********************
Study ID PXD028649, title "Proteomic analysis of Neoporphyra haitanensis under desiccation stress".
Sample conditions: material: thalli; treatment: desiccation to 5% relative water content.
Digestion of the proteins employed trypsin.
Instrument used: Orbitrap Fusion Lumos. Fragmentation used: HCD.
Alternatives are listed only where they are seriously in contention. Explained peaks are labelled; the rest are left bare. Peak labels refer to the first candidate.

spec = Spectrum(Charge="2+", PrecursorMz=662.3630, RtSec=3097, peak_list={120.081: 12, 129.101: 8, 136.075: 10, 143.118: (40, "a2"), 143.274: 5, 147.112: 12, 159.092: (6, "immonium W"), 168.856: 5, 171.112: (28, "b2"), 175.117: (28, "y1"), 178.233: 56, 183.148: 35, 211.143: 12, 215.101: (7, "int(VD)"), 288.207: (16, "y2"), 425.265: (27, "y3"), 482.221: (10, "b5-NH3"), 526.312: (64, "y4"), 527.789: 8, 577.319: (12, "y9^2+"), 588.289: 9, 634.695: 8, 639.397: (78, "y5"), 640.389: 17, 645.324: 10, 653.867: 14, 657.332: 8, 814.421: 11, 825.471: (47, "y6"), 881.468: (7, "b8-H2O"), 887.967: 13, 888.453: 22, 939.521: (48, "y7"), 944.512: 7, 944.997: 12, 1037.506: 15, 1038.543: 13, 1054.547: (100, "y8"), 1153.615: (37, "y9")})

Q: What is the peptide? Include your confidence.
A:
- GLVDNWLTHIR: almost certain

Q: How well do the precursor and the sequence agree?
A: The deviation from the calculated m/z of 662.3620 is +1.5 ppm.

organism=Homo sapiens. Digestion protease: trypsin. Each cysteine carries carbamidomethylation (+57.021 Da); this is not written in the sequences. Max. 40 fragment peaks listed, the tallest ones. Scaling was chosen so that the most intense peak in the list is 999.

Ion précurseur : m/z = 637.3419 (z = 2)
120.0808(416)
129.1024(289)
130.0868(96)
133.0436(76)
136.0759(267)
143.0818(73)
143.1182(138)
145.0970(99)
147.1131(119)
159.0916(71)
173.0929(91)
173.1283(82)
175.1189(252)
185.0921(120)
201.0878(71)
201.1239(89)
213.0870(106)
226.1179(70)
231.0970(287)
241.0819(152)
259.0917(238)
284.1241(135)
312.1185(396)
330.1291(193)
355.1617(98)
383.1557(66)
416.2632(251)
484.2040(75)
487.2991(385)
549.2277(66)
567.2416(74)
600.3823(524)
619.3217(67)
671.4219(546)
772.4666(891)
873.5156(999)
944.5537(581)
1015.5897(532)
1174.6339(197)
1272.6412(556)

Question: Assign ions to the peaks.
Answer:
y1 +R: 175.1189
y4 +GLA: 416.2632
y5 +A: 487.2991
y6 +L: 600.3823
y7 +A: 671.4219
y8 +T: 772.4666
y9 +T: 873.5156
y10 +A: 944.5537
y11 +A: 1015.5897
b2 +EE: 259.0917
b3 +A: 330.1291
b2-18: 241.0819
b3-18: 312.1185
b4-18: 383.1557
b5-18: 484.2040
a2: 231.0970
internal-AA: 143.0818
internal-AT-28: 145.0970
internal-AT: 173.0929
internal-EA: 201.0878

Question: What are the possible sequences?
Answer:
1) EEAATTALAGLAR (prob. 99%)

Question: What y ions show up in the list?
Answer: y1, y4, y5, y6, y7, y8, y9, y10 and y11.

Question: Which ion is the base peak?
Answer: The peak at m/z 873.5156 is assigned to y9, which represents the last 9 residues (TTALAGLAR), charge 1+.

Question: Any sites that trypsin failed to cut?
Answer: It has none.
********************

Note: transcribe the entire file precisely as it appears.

Study ID PXD028649, title "Proteomic analysis of Neoporphyra haitanensis under desiccation stress".
Sample conditions: material: thalli; treatment: desiccation to 5% relative water content.
Digestion of the proteins employed trypsin.
Instrument used: Orbitrap Fusion Lumos. Fragmentation used: HCD.
Alternatives are listed only where they are seriously in contention. Explained peaks are labelled; the rest are left bare. Peak labels refer to the first candidate.

spec = Spectrum(Charge="2+", PrecursorMz=662.3630, RtSec=3097, peak_list={120.081: 12, 129.101: 8, 136.075: 10, 143.118: (40, "a2"), 143.274: 5, 147.112: 12, 159.092: (6, "immonium W"), 168.856: 5, 171.112: (28, "b2"), 175.117: (28, "y1"), 178.233: 56, 183.148: 35, 211.143: 12, 215.101: (7, "int(VD)"), 288.207: (16, "y2"), 425.265: (27, "y3"), 482.221: (10, "b5-NH3"), 526.312: (64, "y4"), 527.789: 8, 577.319: (12, "y9^2+"), 588.289: 9, 634.695: 8, 639.397: (78, "y5"), 640.389: 17, 645.324: 10, 653.867: 14, 657.332: 8, 814.421: 11, 825.471: (47, "y6"), 881.468: (7, "b8-H2O"), 887.967: 13, 888.453: 22, 939.521: (48, "y7"), 944.512: 7, 944.997: 12, 1037.506: 15, 1038.543: 13, 1054.547: (100, "y8"), 1153.615: (37, "y9")})

Q: What is the peptide? Include your confidence.
A:
- GLVDNWLTHIR: almost certain

Q: How well do the precursor and the sequence agree?
A: The deviation from the calculated m/z of 662.3620 is +1.5 ppm.

organism=Homo sapiens. Digestion protease: trypsin. Each cysteine carries carbamidomethylation (+57.021 Da); this is not written in the sequences. Max. 40 fragment peaks listed, the tallest ones. Scaling was chosen so that the most intense peak in the list is 999.

Ion précurseur : m/z = 637.3419 (z = 2)
120.0808(416)
129.1024(289)
130.0868(96)
133.0436(76)
136.0759(267)
143.0818(73)
143.1182(138)
145.0970(99)
147.1131(119)
159.0916(71)
173.0929(91)
173.1283(82)
175.1189(252)
185.0921(120)
201.0878(71)
201.1239(89)
213.0870(106)
226.1179(70)
231.0970(287)
241.0819(152)
259.0917(238)
284.1241(135)
312.1185(396)
330.1291(193)
355.1617(98)
383.1557(66)
416.2632(251)
484.2040(75)
487.2991(385)
549.2277(66)
567.2416(74)
600.3823(524)
619.3217(67)
671.4219(546)
772.4666(891)
873.5156(999)
944.5537(581)
1015.5897(532)
1174.6339(197)
1272.6412(556)

Question: Assign ions to the peaks.
Answer:
y1 +R: 175.1189
y4 +GLA: 416.2632
y5 +A: 487.2991
y6 +L: 600.3823
y7 +A: 671.4219
y8 +T: 772.4666
y9 +T: 873.5156
y10 +A: 944.5537
y11 +A: 1015.5897
b2 +EE: 259.0917
b3 +A: 330.1291
b2-18: 241.0819
b3-18: 312.1185
b4-18: 383.1557
b5-18: 484.2040
a2: 231.0970
internal-AA: 143.0818
internal-AT-28: 145.0970
internal-AT: 173.0929
internal-EA: 201.0878

Question: What are the possible sequences?
Answer:
1) EEAATTALAGLAR (prob. 99%)

Question: What y ions show up in the list?
Answer: y1, y4, y5, y6, y7, y8, y9, y10 and y11.

Question: Which ion is the base peak?
Answer: The peak at m/z 873.5156 is assigned to y9, which represents the last 9 residues (TTALAGLAR), charge 1+.

Question: Any sites that trypsin failed to cut?
Answer: It has none.